Web Scraping Frameworks

Scraping the web for publicly available web data is becoming popular in this age of machine learning and big data.

However, if you search “how to build a web scraper in python,” you will get numerous answers for the best way to develop a python web scraping project.

To help solve some of the confusion, in this guide we’re going to compare the four most common open source python libraries and frameworks used for web scraping so you can decide which option is best for your web scraping project.

  • Requests
  • BeautifulSoup
  • Selenium
  • Scrapy

Some of these are libraries that can solve a specific part of the web scraping process. However, other solutions, like Scrapy, are complete web scraping frameworks designed explicitly for the job of scraping the web.

Requests

Requests is a python library designed to simplify the process of making HTTP requests. This is highly valuable for web scraping because the first step in any web scraping workflow is to send an HTTP request to the website’s server to retrieve the data displayed on the target web page.

Out of the box, Python comes with two built-in modules, urllib and urllib2, designed to handle the HTTP requests. However, most developers prefer to use the Requests library over urllib or urllib2 because oftentimes both urllib and urllib2 need to be used together and the documentation can be confusing, often requiring developers to write a lot of code even to make a simple HTTP request.

Using the Requests library is good for the first part of the web scraping process (retrieving the web page data). However, to build a fully functioning web scraping spider, you’ll need to write your own scheduling and parallelization logic, and use other python libraries such as BeautifulSoup to accomplish the other aspects of the web scraping process — which leads us nicely into the next web scraping library we’ll discuss.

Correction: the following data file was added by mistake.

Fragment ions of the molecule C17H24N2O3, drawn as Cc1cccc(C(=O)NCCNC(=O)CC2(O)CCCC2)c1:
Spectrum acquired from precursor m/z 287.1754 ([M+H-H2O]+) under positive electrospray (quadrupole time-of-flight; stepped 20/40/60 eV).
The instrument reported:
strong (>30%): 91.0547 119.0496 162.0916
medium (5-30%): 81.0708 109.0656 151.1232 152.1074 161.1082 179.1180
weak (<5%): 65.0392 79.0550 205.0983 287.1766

Beautiful Soup

Unlike Requests, BeautifulSoup is a python library designed to parse data, i.e., to extract data from HTML or XML documents.

Because BeautifulSoup can only parse the data and can’t retrieve the web pages themselves, it is often used with the Requests library. In situations like these, Requests will make the HTTP request to the website to retrieve the web page, and once it has been returned, BeautifulSoup can be used to parse the target data from the HTML page.

One of the big advantages of using BeautifulSoup is its simplicity and ability to automate some of the recurring parts of parsing data during web scraping. With only a few lines of code, you can configure BeautifulSoup to navigate an entire parsed document and find all instances of the data you want (e.g., find all links in a document) or automatically detect encodings such as special characters.

Selenium

Selenium is another library that can be useful when scraping the web. Unlike the other libraries, Selenium wasn’t originally designed for web scraping. First and foremost, Selenium is a web driver designed to render web pages like your web browser would for the purpose of automated testing of web applications.